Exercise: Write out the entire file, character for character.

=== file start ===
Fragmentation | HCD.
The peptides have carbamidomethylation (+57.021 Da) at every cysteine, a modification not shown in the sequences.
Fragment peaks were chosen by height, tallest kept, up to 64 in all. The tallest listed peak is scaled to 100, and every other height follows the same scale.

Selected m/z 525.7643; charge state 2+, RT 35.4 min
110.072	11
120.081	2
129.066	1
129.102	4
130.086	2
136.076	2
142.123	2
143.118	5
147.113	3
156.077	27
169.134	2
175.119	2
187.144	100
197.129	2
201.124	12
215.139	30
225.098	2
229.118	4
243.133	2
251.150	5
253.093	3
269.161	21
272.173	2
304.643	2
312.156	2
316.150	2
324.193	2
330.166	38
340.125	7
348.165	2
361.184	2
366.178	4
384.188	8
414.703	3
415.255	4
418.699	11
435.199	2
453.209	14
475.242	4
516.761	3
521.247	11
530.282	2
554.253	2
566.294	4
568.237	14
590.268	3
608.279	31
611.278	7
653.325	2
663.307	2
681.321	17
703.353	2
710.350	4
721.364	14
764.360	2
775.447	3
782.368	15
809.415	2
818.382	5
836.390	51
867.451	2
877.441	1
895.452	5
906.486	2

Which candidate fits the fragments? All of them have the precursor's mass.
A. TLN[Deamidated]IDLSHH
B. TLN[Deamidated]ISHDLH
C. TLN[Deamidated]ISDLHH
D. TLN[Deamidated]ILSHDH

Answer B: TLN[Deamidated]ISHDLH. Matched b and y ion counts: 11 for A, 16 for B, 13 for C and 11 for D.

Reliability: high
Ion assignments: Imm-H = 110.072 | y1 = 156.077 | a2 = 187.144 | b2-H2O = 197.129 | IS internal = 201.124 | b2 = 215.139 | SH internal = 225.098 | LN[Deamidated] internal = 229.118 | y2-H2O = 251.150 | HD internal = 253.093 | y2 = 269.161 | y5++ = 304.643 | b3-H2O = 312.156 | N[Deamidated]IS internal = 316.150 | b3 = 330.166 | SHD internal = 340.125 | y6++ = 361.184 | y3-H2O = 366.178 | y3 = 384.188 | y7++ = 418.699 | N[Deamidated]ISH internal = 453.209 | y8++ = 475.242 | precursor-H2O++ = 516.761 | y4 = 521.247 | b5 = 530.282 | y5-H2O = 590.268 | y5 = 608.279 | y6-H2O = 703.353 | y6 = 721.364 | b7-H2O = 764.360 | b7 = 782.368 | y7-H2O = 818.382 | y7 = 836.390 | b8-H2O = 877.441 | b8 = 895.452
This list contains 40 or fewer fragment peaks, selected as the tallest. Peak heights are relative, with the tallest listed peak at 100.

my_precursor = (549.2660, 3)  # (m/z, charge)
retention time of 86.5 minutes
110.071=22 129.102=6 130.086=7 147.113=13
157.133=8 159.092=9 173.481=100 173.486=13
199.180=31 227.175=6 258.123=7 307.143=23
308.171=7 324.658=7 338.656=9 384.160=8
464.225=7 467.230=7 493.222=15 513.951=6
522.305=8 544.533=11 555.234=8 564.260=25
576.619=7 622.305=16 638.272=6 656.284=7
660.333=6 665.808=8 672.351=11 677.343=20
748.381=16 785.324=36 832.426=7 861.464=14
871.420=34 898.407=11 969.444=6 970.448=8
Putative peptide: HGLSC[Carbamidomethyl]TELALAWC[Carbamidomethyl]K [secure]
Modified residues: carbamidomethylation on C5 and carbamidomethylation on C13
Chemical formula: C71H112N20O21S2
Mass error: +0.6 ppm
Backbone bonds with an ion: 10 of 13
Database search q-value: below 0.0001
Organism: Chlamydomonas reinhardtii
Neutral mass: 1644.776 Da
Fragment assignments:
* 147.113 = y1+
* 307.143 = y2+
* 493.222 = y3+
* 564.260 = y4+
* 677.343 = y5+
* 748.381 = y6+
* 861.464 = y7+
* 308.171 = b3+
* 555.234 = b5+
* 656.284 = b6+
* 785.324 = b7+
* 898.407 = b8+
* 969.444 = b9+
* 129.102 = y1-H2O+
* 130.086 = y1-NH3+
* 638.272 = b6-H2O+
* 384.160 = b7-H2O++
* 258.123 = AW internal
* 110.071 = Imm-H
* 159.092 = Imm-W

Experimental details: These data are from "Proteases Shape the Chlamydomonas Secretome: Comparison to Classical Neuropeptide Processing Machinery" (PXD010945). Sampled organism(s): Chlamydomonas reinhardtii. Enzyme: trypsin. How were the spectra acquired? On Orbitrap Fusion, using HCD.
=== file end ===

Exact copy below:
Fragmentation | HCD.
The peptides have carbamidomethylation (+57.021 Da) at every cysteine, a modification not shown in the sequences.
Fragment peaks were chosen by height, tallest kept, up to 64 in all. The tallest listed peak is scaled to 100, and every other height follows the same scale.

Selected m/z 525.7643; charge state 2+, RT 35.4 min
110.072	11
120.081	2
129.066	1
129.102	4
130.086	2
136.076	2
142.123	2
143.118	5
147.113	3
156.077	27
169.134	2
175.119	2
187.144	100
197.129	2
201.124	12
215.139	30
225.098	2
229.118	4
243.133	2
251.150	5
253.093	3
269.161	21
272.173	2
304.643	2
312.156	2
316.150	2
324.193	2
330.166	38
340.125	7
348.165	2
361.184	2
366.178	4
384.188	8
414.703	3
415.255	4
418.699	11
435.199	2
453.209	14
475.242	4
516.761	3
521.247	11
530.282	2
554.253	2
566.294	4
568.237	14
590.268	3
608.279	31
611.278	7
653.325	2
663.307	2
681.321	17
703.353	2
710.350	4
721.364	14
764.360	2
775.447	3
782.368	15
809.415	2
818.382	5
836.390	51
867.451	2
877.441	1
895.452	5
906.486	2

Which candidate fits the fragments? All of them have the precursor's mass.
A. TLN[Deamidated]IDLSHH
B. TLN[Deamidated]ISHDLH
C. TLN[Deamidated]ISDLHH
D. TLN[Deamidated]ILSHDH

Answer B: TLN[Deamidated]ISHDLH. Matched b and y ion counts: 11 for A, 16 for B, 13 for C and 11 for D.

Reliability: high
Ion assignments: Imm-H = 110.072 | y1 = 156.077 | a2 = 187.144 | b2-H2O = 197.129 | IS internal = 201.124 | b2 = 215.139 | SH internal = 225.098 | LN[Deamidated] internal = 229.118 | y2-H2O = 251.150 | HD internal = 253.093 | y2 = 269.161 | y5++ = 304.643 | b3-H2O = 312.156 | N[Deamidated]IS internal = 316.150 | b3 = 330.166 | SHD internal = 340.125 | y6++ = 361.184 | y3-H2O = 366.178 | y3 = 384.188 | y7++ = 418.699 | N[Deamidated]ISH internal = 453.209 | y8++ = 475.242 | precursor-H2O++ = 516.761 | y4 = 521.247 | b5 = 530.282 | y5-H2O = 590.268 | y5 = 608.279 | y6-H2O = 703.353 | y6 = 721.364 | b7-H2O = 764.360 | b7 = 782.368 | y7-H2O = 818.382 | y7 = 836.390 | b8-H2O = 877.441 | b8 = 895.452
This list contains 40 or fewer fragment peaks, selected as the tallest. Peak heights are relative, with the tallest listed peak at 100.

my_precursor = (549.2660, 3)  # (m/z, charge)
retention time of 86.5 minutes
110.071=22 129.102=6 130.086=7 147.113=13
157.133=8 159.092=9 173.481=100 173.486=13
199.180=31 227.175=6 258.123=7 307.143=23
308.171=7 324.658=7 338.656=9 384.160=8
464.225=7 467.230=7 493.222=15 513.951=6
522.305=8 544.533=11 555.234=8 564.260=25
576.619=7 622.305=16 638.272=6 656.284=7
660.333=6 665.808=8 672.351=11 677.343=20
748.381=16 785.324=36 832.426=7 861.464=14
871.420=34 898.407=11 969.444=6 970.448=8
Putative peptide: HGLSC[Carbamidomethyl]TELALAWC[Carbamidomethyl]K [secure]
Modified residues: carbamidomethylation on C5 and carbamidomethylation on C13
Chemical formula: C71H112N20O21S2
Mass error: +0.6 ppm
Backbone bonds with an ion: 10 of 13
Database search q-value: below 0.0001
Organism: Chlamydomonas reinhardtii
Neutral mass: 1644.776 Da
Fragment assignments:
* 147.113 = y1+
* 307.143 = y2+
* 493.222 = y3+
* 564.260 = y4+
* 677.343 = y5+
* 748.381 = y6+
* 861.464 = y7+
* 308.171 = b3+
* 555.234 = b5+
* 656.284 = b6+
* 785.324 = b7+
* 898.407 = b8+
* 969.444 = b9+
* 129.102 = y1-H2O+
* 130.086 = y1-NH3+
* 638.272 = b6-H2O+
* 384.160 = b7-H2O++
* 258.123 = AW internal
* 110.071 = Imm-H
* 159.092 = Imm-W

Experimental details: These data are from "Proteases Shape the Chlamydomonas Secretome: Comparison to Classical Neuropeptide Processing Machinery" (PXD010945). Sampled organism(s): Chlamydomonas reinhardtii. Enzyme: trypsin. How were the spectra acquired? On Orbitrap Fusion, using HCD.